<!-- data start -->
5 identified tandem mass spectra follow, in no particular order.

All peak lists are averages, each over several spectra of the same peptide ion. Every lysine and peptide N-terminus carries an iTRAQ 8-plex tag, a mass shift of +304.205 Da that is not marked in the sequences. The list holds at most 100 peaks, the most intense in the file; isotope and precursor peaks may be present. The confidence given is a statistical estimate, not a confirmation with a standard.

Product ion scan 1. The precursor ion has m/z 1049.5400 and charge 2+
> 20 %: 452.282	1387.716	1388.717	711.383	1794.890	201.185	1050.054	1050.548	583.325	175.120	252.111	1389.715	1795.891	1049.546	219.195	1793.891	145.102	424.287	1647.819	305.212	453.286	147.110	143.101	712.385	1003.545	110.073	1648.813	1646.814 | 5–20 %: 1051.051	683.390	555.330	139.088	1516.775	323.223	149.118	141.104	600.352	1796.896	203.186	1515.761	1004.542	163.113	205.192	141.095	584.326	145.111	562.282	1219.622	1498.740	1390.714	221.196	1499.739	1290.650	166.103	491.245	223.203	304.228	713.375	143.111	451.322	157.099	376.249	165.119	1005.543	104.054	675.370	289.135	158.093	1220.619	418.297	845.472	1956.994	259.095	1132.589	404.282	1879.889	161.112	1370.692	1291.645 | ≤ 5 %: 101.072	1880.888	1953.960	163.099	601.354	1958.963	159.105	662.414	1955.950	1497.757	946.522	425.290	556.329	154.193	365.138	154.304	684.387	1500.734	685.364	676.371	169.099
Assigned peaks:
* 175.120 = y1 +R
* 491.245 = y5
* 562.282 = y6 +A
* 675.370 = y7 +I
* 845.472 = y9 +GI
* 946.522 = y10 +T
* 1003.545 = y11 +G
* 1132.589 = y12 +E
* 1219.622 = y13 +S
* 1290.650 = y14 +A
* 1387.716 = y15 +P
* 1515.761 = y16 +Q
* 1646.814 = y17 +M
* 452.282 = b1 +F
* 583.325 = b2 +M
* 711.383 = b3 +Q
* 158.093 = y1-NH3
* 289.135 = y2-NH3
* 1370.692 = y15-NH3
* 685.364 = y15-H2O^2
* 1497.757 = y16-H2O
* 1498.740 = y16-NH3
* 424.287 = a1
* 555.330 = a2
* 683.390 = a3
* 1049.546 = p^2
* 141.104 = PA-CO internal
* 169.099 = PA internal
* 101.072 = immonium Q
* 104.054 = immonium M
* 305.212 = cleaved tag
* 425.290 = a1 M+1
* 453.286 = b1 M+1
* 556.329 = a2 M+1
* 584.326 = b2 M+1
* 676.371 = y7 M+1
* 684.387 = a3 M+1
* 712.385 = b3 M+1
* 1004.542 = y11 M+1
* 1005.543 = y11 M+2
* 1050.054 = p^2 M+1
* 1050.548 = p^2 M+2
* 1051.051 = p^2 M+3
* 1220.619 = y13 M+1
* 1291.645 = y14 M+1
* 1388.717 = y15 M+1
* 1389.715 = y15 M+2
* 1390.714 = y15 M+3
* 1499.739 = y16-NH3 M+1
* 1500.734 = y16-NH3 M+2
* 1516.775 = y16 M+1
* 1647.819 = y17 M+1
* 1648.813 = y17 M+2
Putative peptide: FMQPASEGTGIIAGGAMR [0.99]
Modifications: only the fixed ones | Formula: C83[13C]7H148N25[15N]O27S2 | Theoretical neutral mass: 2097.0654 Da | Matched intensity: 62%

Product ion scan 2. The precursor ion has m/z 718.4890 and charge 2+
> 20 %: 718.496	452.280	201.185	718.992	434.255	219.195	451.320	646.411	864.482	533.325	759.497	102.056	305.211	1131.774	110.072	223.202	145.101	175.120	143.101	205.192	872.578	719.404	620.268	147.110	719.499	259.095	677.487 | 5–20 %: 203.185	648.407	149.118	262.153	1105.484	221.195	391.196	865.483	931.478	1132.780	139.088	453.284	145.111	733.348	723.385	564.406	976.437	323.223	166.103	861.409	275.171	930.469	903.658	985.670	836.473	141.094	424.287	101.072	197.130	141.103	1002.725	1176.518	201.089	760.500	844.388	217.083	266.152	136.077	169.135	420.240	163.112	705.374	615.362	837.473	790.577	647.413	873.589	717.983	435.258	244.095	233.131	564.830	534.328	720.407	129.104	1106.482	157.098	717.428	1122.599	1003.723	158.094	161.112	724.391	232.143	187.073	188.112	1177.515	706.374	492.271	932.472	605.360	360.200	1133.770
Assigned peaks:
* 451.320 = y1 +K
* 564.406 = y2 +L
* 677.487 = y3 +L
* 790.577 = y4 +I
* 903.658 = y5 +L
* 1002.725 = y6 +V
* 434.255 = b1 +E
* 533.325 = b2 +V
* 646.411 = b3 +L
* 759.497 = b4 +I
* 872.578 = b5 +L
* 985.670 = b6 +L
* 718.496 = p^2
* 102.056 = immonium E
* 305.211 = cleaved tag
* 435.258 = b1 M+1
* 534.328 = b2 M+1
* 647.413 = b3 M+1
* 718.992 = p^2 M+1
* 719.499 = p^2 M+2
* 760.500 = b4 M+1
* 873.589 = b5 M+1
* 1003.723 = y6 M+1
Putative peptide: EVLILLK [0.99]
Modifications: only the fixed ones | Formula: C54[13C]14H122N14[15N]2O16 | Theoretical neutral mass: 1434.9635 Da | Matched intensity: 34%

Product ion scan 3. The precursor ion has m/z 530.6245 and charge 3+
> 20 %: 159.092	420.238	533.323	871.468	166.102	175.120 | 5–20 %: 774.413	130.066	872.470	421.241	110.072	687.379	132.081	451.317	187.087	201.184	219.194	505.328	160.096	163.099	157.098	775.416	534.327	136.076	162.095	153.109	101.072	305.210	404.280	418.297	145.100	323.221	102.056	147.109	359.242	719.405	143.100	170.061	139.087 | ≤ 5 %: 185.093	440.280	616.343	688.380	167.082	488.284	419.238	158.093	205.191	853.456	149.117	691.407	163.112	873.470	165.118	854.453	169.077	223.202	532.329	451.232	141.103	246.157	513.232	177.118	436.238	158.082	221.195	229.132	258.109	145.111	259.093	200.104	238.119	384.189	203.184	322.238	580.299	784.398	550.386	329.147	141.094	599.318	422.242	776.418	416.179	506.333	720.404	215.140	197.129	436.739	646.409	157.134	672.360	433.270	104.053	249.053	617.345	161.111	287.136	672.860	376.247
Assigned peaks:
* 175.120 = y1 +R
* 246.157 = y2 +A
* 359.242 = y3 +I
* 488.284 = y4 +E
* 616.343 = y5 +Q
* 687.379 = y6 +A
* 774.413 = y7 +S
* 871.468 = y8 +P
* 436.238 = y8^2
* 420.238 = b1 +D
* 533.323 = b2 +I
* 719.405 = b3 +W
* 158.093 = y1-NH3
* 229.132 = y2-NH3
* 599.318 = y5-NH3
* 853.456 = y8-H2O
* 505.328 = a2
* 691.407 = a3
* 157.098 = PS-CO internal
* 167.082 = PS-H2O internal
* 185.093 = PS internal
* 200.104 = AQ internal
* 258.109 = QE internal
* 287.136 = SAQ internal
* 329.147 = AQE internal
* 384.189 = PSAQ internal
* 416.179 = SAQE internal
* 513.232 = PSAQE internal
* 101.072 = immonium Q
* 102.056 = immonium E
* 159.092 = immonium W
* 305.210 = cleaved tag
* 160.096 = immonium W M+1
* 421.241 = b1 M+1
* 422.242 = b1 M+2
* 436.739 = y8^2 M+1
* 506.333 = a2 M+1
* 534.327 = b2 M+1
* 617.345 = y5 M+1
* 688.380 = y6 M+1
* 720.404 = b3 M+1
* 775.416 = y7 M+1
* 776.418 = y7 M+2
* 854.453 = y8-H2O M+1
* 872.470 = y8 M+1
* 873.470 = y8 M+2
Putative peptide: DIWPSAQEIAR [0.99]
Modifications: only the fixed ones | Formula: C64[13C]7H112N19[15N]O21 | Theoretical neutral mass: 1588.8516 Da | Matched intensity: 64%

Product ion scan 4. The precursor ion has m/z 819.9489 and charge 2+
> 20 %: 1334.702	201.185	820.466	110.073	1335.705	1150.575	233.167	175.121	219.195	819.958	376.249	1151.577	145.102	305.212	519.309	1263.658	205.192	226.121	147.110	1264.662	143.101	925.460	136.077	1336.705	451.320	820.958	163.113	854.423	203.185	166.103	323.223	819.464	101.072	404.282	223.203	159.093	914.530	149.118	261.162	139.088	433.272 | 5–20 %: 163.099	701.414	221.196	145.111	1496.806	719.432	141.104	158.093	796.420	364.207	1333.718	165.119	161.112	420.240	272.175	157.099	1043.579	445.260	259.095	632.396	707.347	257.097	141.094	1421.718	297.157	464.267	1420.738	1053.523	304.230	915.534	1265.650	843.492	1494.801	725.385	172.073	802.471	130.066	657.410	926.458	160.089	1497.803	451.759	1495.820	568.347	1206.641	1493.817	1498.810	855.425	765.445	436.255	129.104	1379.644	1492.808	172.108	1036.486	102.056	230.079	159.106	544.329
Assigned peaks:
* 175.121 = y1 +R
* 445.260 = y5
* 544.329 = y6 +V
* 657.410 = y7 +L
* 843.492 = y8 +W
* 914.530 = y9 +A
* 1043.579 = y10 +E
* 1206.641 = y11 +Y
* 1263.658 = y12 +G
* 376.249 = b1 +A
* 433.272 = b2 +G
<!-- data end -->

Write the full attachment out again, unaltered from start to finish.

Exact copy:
5 identified tandem mass spectra follow, in no particular order.

All peak lists are averages, each over several spectra of the same peptide ion. Every lysine and peptide N-terminus carries an iTRAQ 8-plex tag, a mass shift of +304.205 Da that is not marked in the sequences. The list holds at most 100 peaks, the most intense in the file; isotope and precursor peaks may be present. The confidence given is a statistical estimate, not a confirmation with a standard.

Product ion scan 1. The precursor ion has m/z 1049.5400 and charge 2+
> 20 %: 452.282	1387.716	1388.717	711.383	1794.890	201.185	1050.054	1050.548	583.325	175.120	252.111	1389.715	1795.891	1049.546	219.195	1793.891	145.102	424.287	1647.819	305.212	453.286	147.110	143.101	712.385	1003.545	110.073	1648.813	1646.814 | 5–20 %: 1051.051	683.390	555.330	139.088	1516.775	323.223	149.118	141.104	600.352	1796.896	203.186	1515.761	1004.542	163.113	205.192	141.095	584.326	145.111	562.282	1219.622	1498.740	1390.714	221.196	1499.739	1290.650	166.103	491.245	223.203	304.228	713.375	143.111	451.322	157.099	376.249	165.119	1005.543	104.054	675.370	289.135	158.093	1220.619	418.297	845.472	1956.994	259.095	1132.589	404.282	1879.889	161.112	1370.692	1291.645 | ≤ 5 %: 101.072	1880.888	1953.960	163.099	601.354	1958.963	159.105	662.414	1955.950	1497.757	946.522	425.290	556.329	154.193	365.138	154.304	684.387	1500.734	685.364	676.371	169.099
Assigned peaks:
* 175.120 = y1 +R
* 491.245 = y5
* 562.282 = y6 +A
* 675.370 = y7 +I
* 845.472 = y9 +GI
* 946.522 = y10 +T
* 1003.545 = y11 +G
* 1132.589 = y12 +E
* 1219.622 = y13 +S
* 1290.650 = y14 +A
* 1387.716 = y15 +P
* 1515.761 = y16 +Q
* 1646.814 = y17 +M
* 452.282 = b1 +F
* 583.325 = b2 +M
* 711.383 = b3 +Q
* 158.093 = y1-NH3
* 289.135 = y2-NH3
* 1370.692 = y15-NH3
* 685.364 = y15-H2O^2
* 1497.757 = y16-H2O
* 1498.740 = y16-NH3
* 424.287 = a1
* 555.330 = a2
* 683.390 = a3
* 1049.546 = p^2
* 141.104 = PA-CO internal
* 169.099 = PA internal
* 101.072 = immonium Q
* 104.054 = immonium M
* 305.212 = cleaved tag
* 425.290 = a1 M+1
* 453.286 = b1 M+1
* 556.329 = a2 M+1
* 584.326 = b2 M+1
* 676.371 = y7 M+1
* 684.387 = a3 M+1
* 712.385 = b3 M+1
* 1004.542 = y11 M+1
* 1005.543 = y11 M+2
* 1050.054 = p^2 M+1
* 1050.548 = p^2 M+2
* 1051.051 = p^2 M+3
* 1220.619 = y13 M+1
* 1291.645 = y14 M+1
* 1388.717 = y15 M+1
* 1389.715 = y15 M+2
* 1390.714 = y15 M+3
* 1499.739 = y16-NH3 M+1
* 1500.734 = y16-NH3 M+2
* 1516.775 = y16 M+1
* 1647.819 = y17 M+1
* 1648.813 = y17 M+2
Putative peptide: FMQPASEGTGIIAGGAMR [0.99]
Modifications: only the fixed ones | Formula: C83[13C]7H148N25[15N]O27S2 | Theoretical neutral mass: 2097.0654 Da | Matched intensity: 62%

Product ion scan 2. The precursor ion has m/z 718.4890 and charge 2+
> 20 %: 718.496	452.280	201.185	718.992	434.255	219.195	451.320	646.411	864.482	533.325	759.497	102.056	305.211	1131.774	110.072	223.202	145.101	175.120	143.101	205.192	872.578	719.404	620.268	147.110	719.499	259.095	677.487 | 5–20 %: 203.185	648.407	149.118	262.153	1105.484	221.195	391.196	865.483	931.478	1132.780	139.088	453.284	145.111	733.348	723.385	564.406	976.437	323.223	166.103	861.409	275.171	930.469	903.658	985.670	836.473	141.094	424.287	101.072	197.130	141.103	1002.725	1176.518	201.089	760.500	844.388	217.083	266.152	136.077	169.135	420.240	163.112	705.374	615.362	837.473	790.577	647.413	873.589	717.983	435.258	244.095	233.131	564.830	534.328	720.407	129.104	1106.482	157.098	717.428	1122.599	1003.723	158.094	161.112	724.391	232.143	187.073	188.112	1177.515	706.374	492.271	932.472	605.360	360.200	1133.770
Assigned peaks:
* 451.320 = y1 +K
* 564.406 = y2 +L
* 677.487 = y3 +L
* 790.577 = y4 +I
* 903.658 = y5 +L
* 1002.725 = y6 +V
* 434.255 = b1 +E
* 533.325 = b2 +V
* 646.411 = b3 +L
* 759.497 = b4 +I
* 872.578 = b5 +L
* 985.670 = b6 +L
* 718.496 = p^2
* 102.056 = immonium E
* 305.211 = cleaved tag
* 435.258 = b1 M+1
* 534.328 = b2 M+1
* 647.413 = b3 M+1
* 718.992 = p^2 M+1
* 719.499 = p^2 M+2
* 760.500 = b4 M+1
* 873.589 = b5 M+1
* 1003.723 = y6 M+1
Putative peptide: EVLILLK [0.99]
Modifications: only the fixed ones | Formula: C54[13C]14H122N14[15N]2O16 | Theoretical neutral mass: 1434.9635 Da | Matched intensity: 34%

Product ion scan 3. The precursor ion has m/z 530.6245 and charge 3+
> 20 %: 159.092	420.238	533.323	871.468	166.102	175.120 | 5–20 %: 774.413	130.066	872.470	421.241	110.072	687.379	132.081	451.317	187.087	201.184	219.194	505.328	160.096	163.099	157.098	775.416	534.327	136.076	162.095	153.109	101.072	305.210	404.280	418.297	145.100	323.221	102.056	147.109	359.242	719.405	143.100	170.061	139.087 | ≤ 5 %: 185.093	440.280	616.343	688.380	167.082	488.284	419.238	158.093	205.191	853.456	149.117	691.407	163.112	873.470	165.118	854.453	169.077	223.202	532.329	451.232	141.103	246.157	513.232	177.118	436.238	158.082	221.195	229.132	258.109	145.111	259.093	200.104	238.119	384.189	203.184	322.238	580.299	784.398	550.386	329.147	141.094	599.318	422.242	776.418	416.179	506.333	720.404	215.140	197.129	436.739	646.409	157.134	672.360	433.270	104.053	249.053	617.345	161.111	287.136	672.860	376.247
Assigned peaks:
* 175.120 = y1 +R
* 246.157 = y2 +A
* 359.242 = y3 +I
* 488.284 = y4 +E
* 616.343 = y5 +Q
* 687.379 = y6 +A
* 774.413 = y7 +S
* 871.468 = y8 +P
* 436.238 = y8^2
* 420.238 = b1 +D
* 533.323 = b2 +I
* 719.405 = b3 +W
* 158.093 = y1-NH3
* 229.132 = y2-NH3
* 599.318 = y5-NH3
* 853.456 = y8-H2O
* 505.328 = a2
* 691.407 = a3
* 157.098 = PS-CO internal
* 167.082 = PS-H2O internal
* 185.093 = PS internal
* 200.104 = AQ internal
* 258.109 = QE internal
* 287.136 = SAQ internal
* 329.147 = AQE internal
* 384.189 = PSAQ internal
* 416.179 = SAQE internal
* 513.232 = PSAQE internal
* 101.072 = immonium Q
* 102.056 = immonium E
* 159.092 = immonium W
* 305.210 = cleaved tag
* 160.096 = immonium W M+1
* 421.241 = b1 M+1
* 422.242 = b1 M+2
* 436.739 = y8^2 M+1
* 506.333 = a2 M+1
* 534.327 = b2 M+1
* 617.345 = y5 M+1
* 688.380 = y6 M+1
* 720.404 = b3 M+1
* 775.416 = y7 M+1
* 776.418 = y7 M+2
* 854.453 = y8-H2O M+1
* 872.470 = y8 M+1
* 873.470 = y8 M+2
Putative peptide: DIWPSAQEIAR [0.99]
Modifications: only the fixed ones | Formula: C64[13C]7H112N19[15N]O21 | Theoretical neutral mass: 1588.8516 Da | Matched intensity: 64%

Product ion scan 4. The precursor ion has m/z 819.9489 and charge 2+
> 20 %: 1334.702	201.185	820.466	110.073	1335.705	1150.575	233.167	175.121	219.195	819.958	376.249	1151.577	145.102	305.212	519.309	1263.658	205.192	226.121	147.110	1264.662	143.101	925.460	136.077	1336.705	451.320	820.958	163.113	854.423	203.185	166.103	323.223	819.464	101.072	404.282	223.203	159.093	914.530	149.118	261.162	139.088	433.272 | 5–20 %: 163.099	701.414	221.196	145.111	1496.806	719.432	141.104	158.093	796.420	364.207	1333.718	165.119	161.112	420.240	272.175	157.099	1043.579	445.260	259.095	632.396	707.347	257.097	141.094	1421.718	297.157	464.267	1420.738	1053.523	304.230	915.534	1265.650	843.492	1494.801	725.385	172.073	802.471	130.066	657.410	926.458	160.089	1497.803	451.759	1495.820	568.347	1206.641	1493.817	1498.810	855.425	765.445	436.255	129.104	1379.644	1492.808	172.108	1036.486	102.056	230.079	159.106	544.329
Assigned peaks:
* 175.121 = y1 +R
* 445.260 = y5
* 544.329 = y6 +V
* 657.410 = y7 +L
* 843.492 = y8 +W
* 914.530 = y9 +A
* 1043.579 = y10 +E
* 1206.641 = y11 +Y
* 1263.658 = y12 +G
* 376.249 = b1 +A
* 433.272 = b2 +G